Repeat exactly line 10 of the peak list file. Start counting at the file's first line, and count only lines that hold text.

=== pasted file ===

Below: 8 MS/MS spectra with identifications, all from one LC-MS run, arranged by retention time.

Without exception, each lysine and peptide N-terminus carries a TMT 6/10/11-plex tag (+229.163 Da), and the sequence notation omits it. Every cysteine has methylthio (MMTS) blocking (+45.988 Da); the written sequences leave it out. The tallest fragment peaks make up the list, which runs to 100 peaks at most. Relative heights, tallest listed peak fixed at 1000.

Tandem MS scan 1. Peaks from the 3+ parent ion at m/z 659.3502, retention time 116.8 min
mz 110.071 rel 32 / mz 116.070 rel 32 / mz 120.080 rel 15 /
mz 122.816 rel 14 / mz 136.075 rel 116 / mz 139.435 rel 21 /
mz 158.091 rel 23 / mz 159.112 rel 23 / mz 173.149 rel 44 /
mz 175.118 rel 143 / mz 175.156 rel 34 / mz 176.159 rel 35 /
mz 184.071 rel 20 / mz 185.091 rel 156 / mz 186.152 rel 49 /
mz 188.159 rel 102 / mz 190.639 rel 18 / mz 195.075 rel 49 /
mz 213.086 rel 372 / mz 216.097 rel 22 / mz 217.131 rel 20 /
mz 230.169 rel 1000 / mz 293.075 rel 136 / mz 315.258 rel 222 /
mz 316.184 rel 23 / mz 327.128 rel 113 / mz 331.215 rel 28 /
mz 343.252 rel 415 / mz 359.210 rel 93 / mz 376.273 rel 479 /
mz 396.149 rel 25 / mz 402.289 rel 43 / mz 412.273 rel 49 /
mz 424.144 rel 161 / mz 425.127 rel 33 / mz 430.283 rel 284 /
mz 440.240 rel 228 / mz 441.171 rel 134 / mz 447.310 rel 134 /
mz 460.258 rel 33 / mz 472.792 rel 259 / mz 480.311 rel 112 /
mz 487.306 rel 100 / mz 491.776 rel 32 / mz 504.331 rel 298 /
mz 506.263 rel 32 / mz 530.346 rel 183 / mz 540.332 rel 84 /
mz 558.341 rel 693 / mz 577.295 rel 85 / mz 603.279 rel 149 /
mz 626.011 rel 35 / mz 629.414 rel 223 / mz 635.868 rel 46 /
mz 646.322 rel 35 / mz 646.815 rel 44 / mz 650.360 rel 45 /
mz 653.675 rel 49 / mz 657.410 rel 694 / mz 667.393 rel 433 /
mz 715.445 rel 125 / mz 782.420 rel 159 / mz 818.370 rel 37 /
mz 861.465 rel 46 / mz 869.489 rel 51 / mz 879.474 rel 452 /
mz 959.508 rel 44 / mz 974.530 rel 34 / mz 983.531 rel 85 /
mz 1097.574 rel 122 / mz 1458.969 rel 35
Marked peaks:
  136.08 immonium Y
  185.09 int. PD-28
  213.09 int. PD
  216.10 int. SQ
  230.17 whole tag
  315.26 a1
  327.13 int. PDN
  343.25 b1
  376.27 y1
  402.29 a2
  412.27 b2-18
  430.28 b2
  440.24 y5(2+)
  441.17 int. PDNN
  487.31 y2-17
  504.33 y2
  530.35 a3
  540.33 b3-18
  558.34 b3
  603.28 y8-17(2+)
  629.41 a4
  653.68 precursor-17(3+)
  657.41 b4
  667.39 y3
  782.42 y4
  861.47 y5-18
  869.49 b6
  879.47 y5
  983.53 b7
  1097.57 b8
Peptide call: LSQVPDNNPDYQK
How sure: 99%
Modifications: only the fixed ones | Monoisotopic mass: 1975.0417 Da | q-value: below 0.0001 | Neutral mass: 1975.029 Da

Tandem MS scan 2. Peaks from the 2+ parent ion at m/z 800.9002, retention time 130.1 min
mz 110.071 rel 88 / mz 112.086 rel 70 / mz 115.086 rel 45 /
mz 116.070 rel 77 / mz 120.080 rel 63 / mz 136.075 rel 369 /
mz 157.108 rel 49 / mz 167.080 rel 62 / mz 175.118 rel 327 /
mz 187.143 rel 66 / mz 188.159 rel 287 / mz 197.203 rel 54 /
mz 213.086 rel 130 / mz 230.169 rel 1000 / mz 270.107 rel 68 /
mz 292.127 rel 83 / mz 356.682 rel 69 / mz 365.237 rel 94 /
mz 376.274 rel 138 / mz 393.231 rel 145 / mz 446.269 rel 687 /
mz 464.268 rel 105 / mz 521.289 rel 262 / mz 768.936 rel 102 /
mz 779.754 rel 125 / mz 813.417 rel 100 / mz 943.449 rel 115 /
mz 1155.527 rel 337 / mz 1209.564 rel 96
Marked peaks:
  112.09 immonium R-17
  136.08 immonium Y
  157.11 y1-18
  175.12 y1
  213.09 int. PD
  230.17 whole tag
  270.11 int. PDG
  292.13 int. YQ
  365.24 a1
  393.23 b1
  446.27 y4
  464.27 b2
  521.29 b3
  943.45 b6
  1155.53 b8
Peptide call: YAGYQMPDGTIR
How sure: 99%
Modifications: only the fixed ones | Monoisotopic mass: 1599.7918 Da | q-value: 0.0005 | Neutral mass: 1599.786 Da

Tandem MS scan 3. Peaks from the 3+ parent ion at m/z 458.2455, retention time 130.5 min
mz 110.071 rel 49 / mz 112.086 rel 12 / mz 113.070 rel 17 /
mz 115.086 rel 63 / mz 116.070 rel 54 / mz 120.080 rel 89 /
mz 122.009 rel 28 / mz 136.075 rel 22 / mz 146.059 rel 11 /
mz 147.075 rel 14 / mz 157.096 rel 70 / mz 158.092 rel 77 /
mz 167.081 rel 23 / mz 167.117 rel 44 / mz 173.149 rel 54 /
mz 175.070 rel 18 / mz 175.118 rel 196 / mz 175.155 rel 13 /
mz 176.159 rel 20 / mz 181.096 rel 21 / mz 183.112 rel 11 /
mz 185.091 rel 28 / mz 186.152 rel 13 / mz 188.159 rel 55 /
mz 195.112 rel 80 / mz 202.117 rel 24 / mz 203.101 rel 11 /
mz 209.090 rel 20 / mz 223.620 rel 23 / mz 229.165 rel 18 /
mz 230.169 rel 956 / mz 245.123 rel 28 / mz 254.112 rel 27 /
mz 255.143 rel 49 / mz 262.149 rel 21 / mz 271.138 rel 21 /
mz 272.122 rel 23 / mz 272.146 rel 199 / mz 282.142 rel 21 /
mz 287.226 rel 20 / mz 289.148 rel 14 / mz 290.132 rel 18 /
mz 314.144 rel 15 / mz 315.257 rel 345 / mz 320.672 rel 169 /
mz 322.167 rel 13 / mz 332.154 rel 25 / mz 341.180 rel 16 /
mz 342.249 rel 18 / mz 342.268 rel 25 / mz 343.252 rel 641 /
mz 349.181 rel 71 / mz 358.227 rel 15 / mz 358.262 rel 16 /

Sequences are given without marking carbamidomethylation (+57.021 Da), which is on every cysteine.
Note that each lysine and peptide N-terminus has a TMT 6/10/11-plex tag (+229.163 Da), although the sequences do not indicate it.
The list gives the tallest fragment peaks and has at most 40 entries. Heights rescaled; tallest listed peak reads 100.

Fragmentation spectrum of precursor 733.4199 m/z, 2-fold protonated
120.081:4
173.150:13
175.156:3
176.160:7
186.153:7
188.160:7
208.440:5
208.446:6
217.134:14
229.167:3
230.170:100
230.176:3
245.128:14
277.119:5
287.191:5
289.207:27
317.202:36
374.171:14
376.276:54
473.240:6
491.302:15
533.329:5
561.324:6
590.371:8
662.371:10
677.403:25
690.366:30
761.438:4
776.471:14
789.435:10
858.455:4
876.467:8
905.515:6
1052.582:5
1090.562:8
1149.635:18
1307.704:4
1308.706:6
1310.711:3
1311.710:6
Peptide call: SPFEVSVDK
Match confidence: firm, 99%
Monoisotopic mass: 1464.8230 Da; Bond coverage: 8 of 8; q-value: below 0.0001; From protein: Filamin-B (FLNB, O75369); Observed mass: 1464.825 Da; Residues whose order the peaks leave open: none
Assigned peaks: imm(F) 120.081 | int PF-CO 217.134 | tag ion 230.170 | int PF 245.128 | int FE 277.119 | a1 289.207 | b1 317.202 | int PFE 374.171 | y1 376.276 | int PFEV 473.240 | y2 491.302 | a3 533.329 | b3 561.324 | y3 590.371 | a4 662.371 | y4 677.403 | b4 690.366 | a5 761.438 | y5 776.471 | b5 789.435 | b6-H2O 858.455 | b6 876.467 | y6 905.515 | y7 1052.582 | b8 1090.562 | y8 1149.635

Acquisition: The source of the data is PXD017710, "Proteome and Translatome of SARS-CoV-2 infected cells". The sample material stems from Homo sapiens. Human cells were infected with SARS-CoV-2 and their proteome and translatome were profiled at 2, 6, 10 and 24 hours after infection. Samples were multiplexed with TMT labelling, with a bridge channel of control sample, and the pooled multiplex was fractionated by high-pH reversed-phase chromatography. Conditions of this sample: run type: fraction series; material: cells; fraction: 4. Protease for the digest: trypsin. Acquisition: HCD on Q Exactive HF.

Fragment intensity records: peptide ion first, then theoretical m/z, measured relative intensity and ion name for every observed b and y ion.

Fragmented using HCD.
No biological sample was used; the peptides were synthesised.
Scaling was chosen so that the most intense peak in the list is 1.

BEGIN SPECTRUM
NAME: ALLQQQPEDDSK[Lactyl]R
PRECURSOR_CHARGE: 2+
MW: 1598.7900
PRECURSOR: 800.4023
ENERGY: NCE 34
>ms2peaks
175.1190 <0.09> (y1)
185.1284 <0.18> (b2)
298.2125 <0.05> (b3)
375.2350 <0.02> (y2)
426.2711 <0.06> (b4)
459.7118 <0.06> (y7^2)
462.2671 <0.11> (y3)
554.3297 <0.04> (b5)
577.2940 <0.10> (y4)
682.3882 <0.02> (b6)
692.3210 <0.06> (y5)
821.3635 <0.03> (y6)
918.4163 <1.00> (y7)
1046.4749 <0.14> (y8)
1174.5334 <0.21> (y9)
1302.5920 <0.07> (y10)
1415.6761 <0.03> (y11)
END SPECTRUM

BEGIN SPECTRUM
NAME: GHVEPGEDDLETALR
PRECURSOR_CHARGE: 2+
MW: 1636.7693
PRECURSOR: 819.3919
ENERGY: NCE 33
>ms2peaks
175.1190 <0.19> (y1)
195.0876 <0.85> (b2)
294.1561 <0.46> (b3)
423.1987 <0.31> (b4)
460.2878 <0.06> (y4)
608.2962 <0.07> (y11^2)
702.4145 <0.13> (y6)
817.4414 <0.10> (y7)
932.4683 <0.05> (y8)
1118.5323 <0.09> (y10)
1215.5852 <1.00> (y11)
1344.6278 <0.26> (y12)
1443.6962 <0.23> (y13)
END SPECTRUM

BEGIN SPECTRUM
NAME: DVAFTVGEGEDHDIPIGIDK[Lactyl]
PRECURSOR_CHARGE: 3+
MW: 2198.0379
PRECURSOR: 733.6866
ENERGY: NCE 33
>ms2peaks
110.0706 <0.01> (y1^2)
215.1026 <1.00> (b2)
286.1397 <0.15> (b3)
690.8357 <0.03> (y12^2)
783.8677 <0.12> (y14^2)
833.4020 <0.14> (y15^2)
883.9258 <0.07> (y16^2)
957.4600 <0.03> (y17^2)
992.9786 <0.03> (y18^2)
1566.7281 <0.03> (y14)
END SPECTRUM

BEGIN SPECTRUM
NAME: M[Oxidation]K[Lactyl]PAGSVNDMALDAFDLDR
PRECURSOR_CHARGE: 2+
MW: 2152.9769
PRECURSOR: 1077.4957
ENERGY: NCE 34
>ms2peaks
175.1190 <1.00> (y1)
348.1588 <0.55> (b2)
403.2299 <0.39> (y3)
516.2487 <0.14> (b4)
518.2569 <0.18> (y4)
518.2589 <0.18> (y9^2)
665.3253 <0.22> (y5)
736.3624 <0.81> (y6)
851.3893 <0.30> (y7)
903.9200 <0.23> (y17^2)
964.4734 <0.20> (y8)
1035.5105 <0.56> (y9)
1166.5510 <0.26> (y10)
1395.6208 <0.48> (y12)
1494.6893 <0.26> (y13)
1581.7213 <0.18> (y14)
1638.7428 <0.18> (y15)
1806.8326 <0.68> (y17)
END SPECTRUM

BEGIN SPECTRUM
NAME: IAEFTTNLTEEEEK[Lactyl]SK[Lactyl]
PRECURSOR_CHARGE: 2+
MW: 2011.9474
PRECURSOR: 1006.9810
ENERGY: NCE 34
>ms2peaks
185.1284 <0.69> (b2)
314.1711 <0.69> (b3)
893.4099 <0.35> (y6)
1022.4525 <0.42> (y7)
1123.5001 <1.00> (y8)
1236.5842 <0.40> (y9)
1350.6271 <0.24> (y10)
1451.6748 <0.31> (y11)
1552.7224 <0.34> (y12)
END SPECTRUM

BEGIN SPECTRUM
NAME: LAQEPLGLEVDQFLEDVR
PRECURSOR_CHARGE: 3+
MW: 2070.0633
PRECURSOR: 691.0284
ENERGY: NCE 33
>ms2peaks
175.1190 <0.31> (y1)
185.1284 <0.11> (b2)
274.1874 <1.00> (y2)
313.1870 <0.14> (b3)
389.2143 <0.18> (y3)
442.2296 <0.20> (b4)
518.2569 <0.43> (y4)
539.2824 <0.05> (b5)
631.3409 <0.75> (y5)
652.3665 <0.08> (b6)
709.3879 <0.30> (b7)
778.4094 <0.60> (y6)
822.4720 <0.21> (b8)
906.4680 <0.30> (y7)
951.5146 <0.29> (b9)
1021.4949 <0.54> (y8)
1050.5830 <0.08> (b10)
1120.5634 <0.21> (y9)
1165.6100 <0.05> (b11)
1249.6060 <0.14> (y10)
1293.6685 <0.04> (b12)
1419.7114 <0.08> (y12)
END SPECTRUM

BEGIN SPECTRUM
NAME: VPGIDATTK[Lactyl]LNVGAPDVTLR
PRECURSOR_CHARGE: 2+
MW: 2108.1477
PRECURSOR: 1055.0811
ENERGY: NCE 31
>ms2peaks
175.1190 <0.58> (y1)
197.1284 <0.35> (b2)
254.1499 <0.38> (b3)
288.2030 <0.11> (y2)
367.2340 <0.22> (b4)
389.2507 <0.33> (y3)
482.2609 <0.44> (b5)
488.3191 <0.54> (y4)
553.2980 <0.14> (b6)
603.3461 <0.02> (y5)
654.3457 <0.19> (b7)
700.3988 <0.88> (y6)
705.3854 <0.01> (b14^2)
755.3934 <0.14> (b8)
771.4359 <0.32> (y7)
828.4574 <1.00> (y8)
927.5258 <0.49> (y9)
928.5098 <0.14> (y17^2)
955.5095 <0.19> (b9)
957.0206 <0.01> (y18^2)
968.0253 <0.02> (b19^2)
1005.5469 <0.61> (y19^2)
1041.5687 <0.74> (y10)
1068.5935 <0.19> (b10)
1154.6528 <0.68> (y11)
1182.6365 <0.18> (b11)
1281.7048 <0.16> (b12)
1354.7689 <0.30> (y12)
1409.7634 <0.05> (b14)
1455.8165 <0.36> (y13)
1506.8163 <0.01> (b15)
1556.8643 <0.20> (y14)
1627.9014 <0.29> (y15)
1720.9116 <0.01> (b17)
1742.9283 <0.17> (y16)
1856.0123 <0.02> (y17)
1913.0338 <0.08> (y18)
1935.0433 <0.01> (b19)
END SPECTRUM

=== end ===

mz 213.086 rel 372 / mz 216.097 rel 22 / mz 217.131 rel 20 /